How does the character Sheila Birlings change in the play An Inspector Calls?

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How does the character “Sheila Birling’s” change in the play ‘An Inspector Calls’?

The play ‘An Inspector Calls’ was written in 1945 by J.B. Priestly, but it was set in 1912. At this time society was capitalist, there were very strong distinctions between upper and lower class people, industry and agriculture were privately owned and wealth was not shared equally. The play centers on the Birling family headed by Arthur Birling who is a wealthy factory owner. At the start of the play the Birling family is celebrating happily Sheila’s engagement to Gerald Croft. However, the mood changes when Inspector Goole arrives and informs them about the suicide of a young woman named Eva Smith.

Sheila Birling is the daughter of Mr. and Mrs. Birling is described at the start as “a pretty girl in her early twenties, very pleased with life and rather excited”, most probably because of her engagement to Gerald Croft. Her hopes and plans for the future are to have a happy married life with her husband-to-be. Early in the play her mother informs her about married life claiming that men “spend nearly all their time and energy on business”. However, Sheila does not agree and she warns Gerald, “so you be careful”, which shows that she wants her fiancé to be attentive towards her. When we meet Sheila she seems to be satisfied with life; she is also from a comfortable family and so is Gerald. When Gerald is presenting Sheila with her engagement ring she accepts it in an “[excited]” way and she spends a long time looking at it, (Birling says, “Are you listening, Sheila?”).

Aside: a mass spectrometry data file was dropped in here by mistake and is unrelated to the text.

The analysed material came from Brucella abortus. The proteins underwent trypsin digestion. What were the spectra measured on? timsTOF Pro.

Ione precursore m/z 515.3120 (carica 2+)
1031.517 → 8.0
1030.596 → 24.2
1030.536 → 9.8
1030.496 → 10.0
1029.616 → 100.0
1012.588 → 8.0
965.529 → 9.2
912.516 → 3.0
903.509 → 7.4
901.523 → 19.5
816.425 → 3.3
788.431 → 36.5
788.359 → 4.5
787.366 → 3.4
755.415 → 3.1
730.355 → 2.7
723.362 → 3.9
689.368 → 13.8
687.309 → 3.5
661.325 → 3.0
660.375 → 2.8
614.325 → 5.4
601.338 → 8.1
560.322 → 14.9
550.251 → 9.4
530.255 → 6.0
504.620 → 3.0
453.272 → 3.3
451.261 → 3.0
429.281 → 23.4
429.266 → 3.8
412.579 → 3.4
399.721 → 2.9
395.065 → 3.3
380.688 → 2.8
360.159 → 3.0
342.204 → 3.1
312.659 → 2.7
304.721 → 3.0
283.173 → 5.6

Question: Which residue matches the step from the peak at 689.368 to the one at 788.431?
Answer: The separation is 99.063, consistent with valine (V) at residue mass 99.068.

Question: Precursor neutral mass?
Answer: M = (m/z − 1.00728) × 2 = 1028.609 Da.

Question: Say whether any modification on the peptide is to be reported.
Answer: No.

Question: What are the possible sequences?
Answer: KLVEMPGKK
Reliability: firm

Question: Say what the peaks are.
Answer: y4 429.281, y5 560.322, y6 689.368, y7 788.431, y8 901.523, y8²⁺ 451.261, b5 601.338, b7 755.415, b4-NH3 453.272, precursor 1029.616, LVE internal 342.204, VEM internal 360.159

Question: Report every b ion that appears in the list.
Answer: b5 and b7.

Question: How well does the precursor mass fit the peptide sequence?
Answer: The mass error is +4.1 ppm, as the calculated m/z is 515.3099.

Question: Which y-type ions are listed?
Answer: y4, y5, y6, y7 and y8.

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Her relationship with Gerald seems to be fine on the surface but if you were to dig a little deeper you could see signs of problems. Sheila mentioned how Gerald never came near her the previous summer, but Gerald quickly replied with an excuse claiming that he was “awfully busy at the works all that time”. However, Sheila seemed not to be easily fooled and replied by saying “yes, that’s what you say.” From this the audience can see that Gerald may have not have been loyal.

As the play develops Inspector Goole arrives to question the ...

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Sheila's responses to the revelations brought by the Inspector are well documented and analysed here, with well-chosen and skillfully-managed references. The essay writer shows us how, in contrast to her family and fiance, Sheila is able to accept her own culpability in the death of this young girl. The conclusion ably sums up the findings of the analysis and expresses Sheila's new-found self-awareness. Paragraph and sentence construction are mostly well-managed, with only a few lapses in tense form and punctuation, and the lexis is well up to the task. 5 stars